One week later and I am still struggling. On Sunday's long ride the balance was off. On Monday (Martin Luther King Day) I did some easy riding with the goal of troubleshooting the left-right balance issue. The power reading was jumping all over the place so I went back home and re-torqued the pedals, smoothing out that burr while I was in there. I ended up worse off than before. Power balance would start off as before then fall away to 100%/0%, then no output. Rest a minute and it would do the same thing, over and over. This was on new batteries. I came home, Googled around and found there was a Vector software upgrade -- I was on 3.5, latest was 3.9. Tried to update but the updater program could not find the right pedal, or neither pedal. I let it all rest while I ate dinner. After dinner the updater connected just fine and the upgrade was successful. Go figure.
Sunday ride, no drop-outs but balance definitely off. (Click to enlarge.)
Monday, two rides, drop-outs on second ride after re-torquing pedals.
On Tuesday's Tantalus ride there was no sign of the drop-out issue but balance was still a bit off. More troubling to me that the power zone display on the Edge 800 was much too high - I was climbing steady state in zone 6 and 7 (if only that were true!). That night I fiddled with my FTP spreadsheet so that the zones moved down about one level, particularly so that what had been zone 6 would display as zone 5, which is what it felt like. The result was an FTP of 200. Okay, maybe that 265 was not a fluke. I edited the power zone settings on Training Peaks to 200, recalculated the Tantalus results and sure enough, most of the climb was in zone 5 where it belonged. Last step was to change the FTP setting in the Edge 800.
Tuesday Tantalus ride, no drop-outs but balance still off.
Wednesday spin class was the next opportunity to test the new zones. This entailed moving the pedals from the Merlin to the P3.I moved the pedals Tuesday night, and when I set up the bike on the trainer Wednesday afternoon I had the same thing as my second Monday ride -- a minute or so of out-of-balance readings leading to a total loss of signal from the right pedal. I got off the bike, pulled both pedal pod connectors (this essentially removes batter power from the pedal), shut down the head unit, waited a couple of minutes, then plugged in. Set the crank angles (spin 70+ RPM) and once the power numbers came on everything was hunky-dory.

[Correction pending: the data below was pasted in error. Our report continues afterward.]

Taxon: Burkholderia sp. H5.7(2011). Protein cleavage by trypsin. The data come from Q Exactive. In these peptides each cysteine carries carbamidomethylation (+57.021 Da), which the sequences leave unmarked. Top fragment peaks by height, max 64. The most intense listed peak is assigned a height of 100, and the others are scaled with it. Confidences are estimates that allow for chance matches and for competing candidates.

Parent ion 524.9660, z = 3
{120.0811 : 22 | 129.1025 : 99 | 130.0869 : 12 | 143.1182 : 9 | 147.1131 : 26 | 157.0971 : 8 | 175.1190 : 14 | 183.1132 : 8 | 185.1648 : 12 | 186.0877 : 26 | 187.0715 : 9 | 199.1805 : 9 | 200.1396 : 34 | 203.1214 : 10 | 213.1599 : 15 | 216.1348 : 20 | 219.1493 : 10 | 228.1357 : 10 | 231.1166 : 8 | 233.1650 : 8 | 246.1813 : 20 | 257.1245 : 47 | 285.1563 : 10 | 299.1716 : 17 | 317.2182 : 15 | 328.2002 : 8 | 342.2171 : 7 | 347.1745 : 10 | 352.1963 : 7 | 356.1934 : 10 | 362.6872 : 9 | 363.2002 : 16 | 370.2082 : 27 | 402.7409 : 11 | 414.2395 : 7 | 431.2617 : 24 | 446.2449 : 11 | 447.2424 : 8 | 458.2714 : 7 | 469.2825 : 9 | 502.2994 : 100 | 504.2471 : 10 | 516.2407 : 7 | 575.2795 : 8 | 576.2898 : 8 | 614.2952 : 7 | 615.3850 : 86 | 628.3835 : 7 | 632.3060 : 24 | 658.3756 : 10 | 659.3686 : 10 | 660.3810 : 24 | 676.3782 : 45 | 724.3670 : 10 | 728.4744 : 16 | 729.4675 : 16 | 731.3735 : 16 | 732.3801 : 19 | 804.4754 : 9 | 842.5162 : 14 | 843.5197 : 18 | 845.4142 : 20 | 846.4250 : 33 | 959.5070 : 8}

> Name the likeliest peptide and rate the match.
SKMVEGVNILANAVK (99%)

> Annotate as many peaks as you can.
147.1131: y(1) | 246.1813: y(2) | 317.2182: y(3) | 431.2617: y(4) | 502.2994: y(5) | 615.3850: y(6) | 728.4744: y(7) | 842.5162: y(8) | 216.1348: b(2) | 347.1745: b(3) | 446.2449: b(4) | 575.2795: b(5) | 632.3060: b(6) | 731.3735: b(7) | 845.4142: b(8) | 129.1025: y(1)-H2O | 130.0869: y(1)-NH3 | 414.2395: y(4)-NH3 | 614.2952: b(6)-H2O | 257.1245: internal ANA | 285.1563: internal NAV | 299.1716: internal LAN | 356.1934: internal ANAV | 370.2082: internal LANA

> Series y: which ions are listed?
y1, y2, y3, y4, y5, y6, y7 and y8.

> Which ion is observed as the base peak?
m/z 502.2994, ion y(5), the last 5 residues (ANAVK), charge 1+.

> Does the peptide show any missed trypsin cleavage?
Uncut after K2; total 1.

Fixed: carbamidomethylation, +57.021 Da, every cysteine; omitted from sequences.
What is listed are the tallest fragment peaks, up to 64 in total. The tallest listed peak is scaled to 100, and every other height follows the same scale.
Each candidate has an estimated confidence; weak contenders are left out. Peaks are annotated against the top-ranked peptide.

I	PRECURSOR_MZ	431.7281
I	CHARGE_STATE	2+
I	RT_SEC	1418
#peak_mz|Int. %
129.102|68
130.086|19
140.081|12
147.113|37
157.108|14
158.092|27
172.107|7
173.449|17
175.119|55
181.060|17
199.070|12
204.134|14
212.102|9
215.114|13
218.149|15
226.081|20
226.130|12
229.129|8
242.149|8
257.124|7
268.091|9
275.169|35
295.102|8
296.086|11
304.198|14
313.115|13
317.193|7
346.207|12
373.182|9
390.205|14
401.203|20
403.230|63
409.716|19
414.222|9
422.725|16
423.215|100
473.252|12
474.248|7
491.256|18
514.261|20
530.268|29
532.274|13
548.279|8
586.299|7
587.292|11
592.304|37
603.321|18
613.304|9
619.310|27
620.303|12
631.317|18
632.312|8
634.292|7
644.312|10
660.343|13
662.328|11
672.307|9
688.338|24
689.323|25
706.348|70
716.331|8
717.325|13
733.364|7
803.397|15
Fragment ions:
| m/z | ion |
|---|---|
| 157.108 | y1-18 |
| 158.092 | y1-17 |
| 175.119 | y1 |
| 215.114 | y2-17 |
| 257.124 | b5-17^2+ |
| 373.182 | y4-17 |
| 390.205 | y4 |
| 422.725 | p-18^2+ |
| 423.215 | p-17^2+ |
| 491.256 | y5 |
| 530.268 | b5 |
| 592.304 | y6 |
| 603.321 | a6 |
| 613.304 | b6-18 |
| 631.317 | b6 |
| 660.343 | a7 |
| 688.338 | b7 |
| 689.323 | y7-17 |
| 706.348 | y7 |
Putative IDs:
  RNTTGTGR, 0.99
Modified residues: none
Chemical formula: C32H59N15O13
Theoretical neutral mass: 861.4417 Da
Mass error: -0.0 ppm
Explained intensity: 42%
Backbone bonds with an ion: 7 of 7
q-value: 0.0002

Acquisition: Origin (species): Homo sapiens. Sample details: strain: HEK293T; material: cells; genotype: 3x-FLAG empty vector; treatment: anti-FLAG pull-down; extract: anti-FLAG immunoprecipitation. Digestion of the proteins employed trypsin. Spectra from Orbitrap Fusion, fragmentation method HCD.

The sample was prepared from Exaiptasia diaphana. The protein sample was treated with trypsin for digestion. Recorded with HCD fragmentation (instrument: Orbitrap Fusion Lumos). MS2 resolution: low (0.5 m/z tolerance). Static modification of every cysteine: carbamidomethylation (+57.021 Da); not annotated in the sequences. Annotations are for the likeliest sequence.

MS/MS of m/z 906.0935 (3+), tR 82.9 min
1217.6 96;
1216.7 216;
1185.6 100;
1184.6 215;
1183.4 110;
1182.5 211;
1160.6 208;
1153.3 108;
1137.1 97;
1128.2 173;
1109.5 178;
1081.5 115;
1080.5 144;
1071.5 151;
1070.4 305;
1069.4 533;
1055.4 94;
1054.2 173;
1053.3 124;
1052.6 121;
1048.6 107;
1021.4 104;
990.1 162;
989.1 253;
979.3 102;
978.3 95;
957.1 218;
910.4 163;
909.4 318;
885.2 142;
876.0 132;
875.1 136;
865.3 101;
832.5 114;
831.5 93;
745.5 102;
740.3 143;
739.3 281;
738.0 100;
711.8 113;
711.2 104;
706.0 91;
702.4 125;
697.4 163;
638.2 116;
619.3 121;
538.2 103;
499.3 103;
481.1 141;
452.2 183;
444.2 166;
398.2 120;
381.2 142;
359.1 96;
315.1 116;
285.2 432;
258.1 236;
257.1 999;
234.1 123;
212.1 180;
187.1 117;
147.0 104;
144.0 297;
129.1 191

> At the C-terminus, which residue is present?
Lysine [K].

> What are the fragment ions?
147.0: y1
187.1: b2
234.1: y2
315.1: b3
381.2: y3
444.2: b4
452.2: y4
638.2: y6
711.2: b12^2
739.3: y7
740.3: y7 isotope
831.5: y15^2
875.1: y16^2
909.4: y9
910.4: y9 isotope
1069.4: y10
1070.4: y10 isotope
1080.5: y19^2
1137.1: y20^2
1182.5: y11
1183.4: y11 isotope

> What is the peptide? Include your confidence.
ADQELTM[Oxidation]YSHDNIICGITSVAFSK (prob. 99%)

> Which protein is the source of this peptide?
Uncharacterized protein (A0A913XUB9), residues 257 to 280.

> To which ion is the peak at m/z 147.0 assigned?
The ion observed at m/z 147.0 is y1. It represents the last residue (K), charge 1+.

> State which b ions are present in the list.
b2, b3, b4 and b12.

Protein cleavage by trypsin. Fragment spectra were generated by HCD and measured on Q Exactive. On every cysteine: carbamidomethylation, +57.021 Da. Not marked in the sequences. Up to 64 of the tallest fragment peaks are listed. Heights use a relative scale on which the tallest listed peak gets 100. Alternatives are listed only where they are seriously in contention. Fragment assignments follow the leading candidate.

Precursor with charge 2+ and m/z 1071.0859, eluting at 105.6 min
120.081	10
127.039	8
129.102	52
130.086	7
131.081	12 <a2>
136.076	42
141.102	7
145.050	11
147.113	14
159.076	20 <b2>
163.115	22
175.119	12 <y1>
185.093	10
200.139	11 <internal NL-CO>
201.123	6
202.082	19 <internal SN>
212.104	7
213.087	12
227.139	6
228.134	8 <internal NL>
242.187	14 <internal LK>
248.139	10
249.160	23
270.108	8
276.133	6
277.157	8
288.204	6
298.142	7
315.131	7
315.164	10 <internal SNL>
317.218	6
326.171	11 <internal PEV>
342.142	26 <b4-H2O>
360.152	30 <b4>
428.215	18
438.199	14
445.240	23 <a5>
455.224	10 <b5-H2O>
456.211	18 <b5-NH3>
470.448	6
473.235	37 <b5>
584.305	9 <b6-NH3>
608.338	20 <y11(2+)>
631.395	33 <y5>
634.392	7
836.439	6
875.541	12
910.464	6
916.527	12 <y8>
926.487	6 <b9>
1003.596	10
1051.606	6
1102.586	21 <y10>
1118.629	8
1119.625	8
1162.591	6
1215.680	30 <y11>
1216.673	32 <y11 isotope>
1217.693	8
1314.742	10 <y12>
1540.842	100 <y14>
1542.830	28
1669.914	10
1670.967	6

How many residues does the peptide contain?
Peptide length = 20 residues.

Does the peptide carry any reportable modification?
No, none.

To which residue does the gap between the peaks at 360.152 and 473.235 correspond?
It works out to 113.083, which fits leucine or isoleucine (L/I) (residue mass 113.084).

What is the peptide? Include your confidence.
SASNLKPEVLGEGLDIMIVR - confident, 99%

Wednesday spin class, including HR and cadence. Points high-lighted in yellow are slow pedal drills so expect balance to be off. Area circled in red was arms in the air balance drill, again balance wobbles are expected.
My theory now is that the initial configuration needs to be done soon after plugging in the pods. When I install the pedals but do not do the initial spin-up for some long period of time (8+ hours?) the system gets confused.
My next CP30 test to set power zones is Sunday morning. What I expect is perfect results from the get-go, because I will not have unplugged the power pods since Wednesday's spin class. If the balance is off I will go through the pod disconnect-reconnect sequence and see what happens.
In closing, I did my run LTHR test this morning and got 151. At least that number has been consistent.